Thinking about hosting an after-wedding brunch? A next-day brunch is a great way to extend the celebration. Luckily, the etiquette for this event is a bit more relaxed. You have a little more room to play with everything, including the post-wedding brunch invitations, dress code, and menu. While there are no hard and fast rules, guidance is always welcome. To that end, we've created a simple guide to who to invite and what to serve.
"After experiencing a magical weekend among family and friends, a post-wedding brunch is the perfect way to celebrate the new bride and groom while sharing one final meal together before the send off," says Adrienne Dremel, catering manager at Omni Rancho Las Palmas Resort.
Which Guests Should Get Post-Wedding Brunch Invitations?
If your budget allows it and you want to invite all your wedding guests, awesome! But it's by no means necessary or expected. There are a few key groups of people who should get an invite no matter what, including:
- immediate family
- the wedding party and their plus-ones
Beyond that, use your discretion and be consistent. If you're going to invite extended family members (aunts, uncles, and cousins), do so for both of your families. If you want to add some of your friends to the list, it should be all your friends on both sides, as well as your mutual friends. Just like when you’re making the guest list for your wedding, picking and choosing some friends or cousins over others can result in hurt feelings, so consistency is totally key. Of course, if you start to open up the guest list to make sure everyone is fairly represented, you might as well just invite everyone!
If you're keeping the guest list small, either include an insert in the invitations that are destined for only the guests in question, or send out an e-vite to more easily track RSVPs. Not inviting everyone? Then don't put the brunch on your wedding website. The rest of your guests might assume they’re also invited, or will be hurt to find out there’s more to the party and they’re not included. If you’ve got a room block at a hotel with a restaurant, don’t host your brunch in the main dining room. Instead, opt for a private room or have your brunch off-site to avoid any awkward moments when those you didn’t invite show up for breakfast and are dining at the next table.
Host a Post-Wedding Brunch on a Budget
Extending the post-wedding brunch invitation to everyone is a good way to play it safe, but another meal for 100 or more can be expensive, so be selective with offerings to keep the cost low. If your aim is a quick hug before everyone heads to the airport, limit the choices to coffee and tea, juice, pastries, and fresh fruit that your loved ones can easily grab (and even take with them in the car).
For a sit-down meal that’s a little more hearty, that buffet can be tasty without being totally over-the-top. Scrambled eggs, potatoes, and bacon are crowd-pleasers, and no one will miss the omelette station or freshly made waffles. Skipping the alcohol (sorry, no mimosas!) will also help you limit the costs. If your venue has a bar and offers brunch cocktails, guests could head to the bar to purchase drinks themselves.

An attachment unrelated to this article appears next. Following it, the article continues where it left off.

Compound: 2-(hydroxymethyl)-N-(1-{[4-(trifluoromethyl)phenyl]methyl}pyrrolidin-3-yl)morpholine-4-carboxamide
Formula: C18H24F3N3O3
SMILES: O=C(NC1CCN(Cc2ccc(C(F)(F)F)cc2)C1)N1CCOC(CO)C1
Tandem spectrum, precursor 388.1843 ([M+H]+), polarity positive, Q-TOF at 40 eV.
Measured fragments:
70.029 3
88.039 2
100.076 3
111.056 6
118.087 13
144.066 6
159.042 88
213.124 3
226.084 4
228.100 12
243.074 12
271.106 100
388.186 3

Plan the Party
A next-day brunch can include as many people as you'd like. If you and your fiancé want to host a quiet, intimate meal, then consider inviting only your families and the wedding party. If your goal is to reunite everyone for one last fete to close out your celebration, then feel free to extend the invitation to your entire guest list. In that case, it is a good idea to include a card inside your wedding invitations (or save-the-dates) with the details of the event: time, location, and attire. Most brunches begin at 11:00 a.m. or noon, and last about two and a half hours, to allow guests to stop in at their leisure. If your wedding is a late-night affair, consider holding your brunch from 1:00 p.m. to 3:00 p.m. so your guests can rest in the morning. As for the setting, a private room in a home, restaurant, or hotel convenient to your guests' accommodations works best. Pick a site that allows you to collaborate with an event planner who can help you personalize the menu and decor.
Set the Scene
"The aim of a brunch is to delight the eye and refresh the body," says Serena Bass, founder of Serena Bass Inc., a New York City–based catering and events company. For Bass (author of Serena, Food & Stories), the basis of a beautiful brunch is the decor. At a springtime party, for example, moss-covered boxes containing fresh, flowering bulbs are the perfect centerpieces, each table boasting a different flower and color, such as purple hyacinths on one, and pink primroses on another. Using votive candles with subtle scents, such as green apple, will give the space a glow and leave the room smelling fresh.
Choose a Menu
Bass believes that you can offer a buffet without sacrificing elegance. "Introduce an element of luxury with items like salmon from Scotland and mascarpone from Italy," she says. For the refreshments, Bass suggests incorporating fresh fruit and festive beverages. Try greeting each table with a tray of raspberry Bellinis: champagne with a splash of fresh berry purée. Display several glass bowls that each contain one type of sliced fruit, such as mango, watermelon, papaya and grapes; the bright bursts of color will pop. Made-to-order omelettes are also nice to have, she adds.
An omelette station offering a variety of cheeses and vegetables will satisfy many palates. Bass also likes to leave a few special treats on each table: "Little shots of pink grapefruit juice, or white-chocolate brioche rolls are perfect."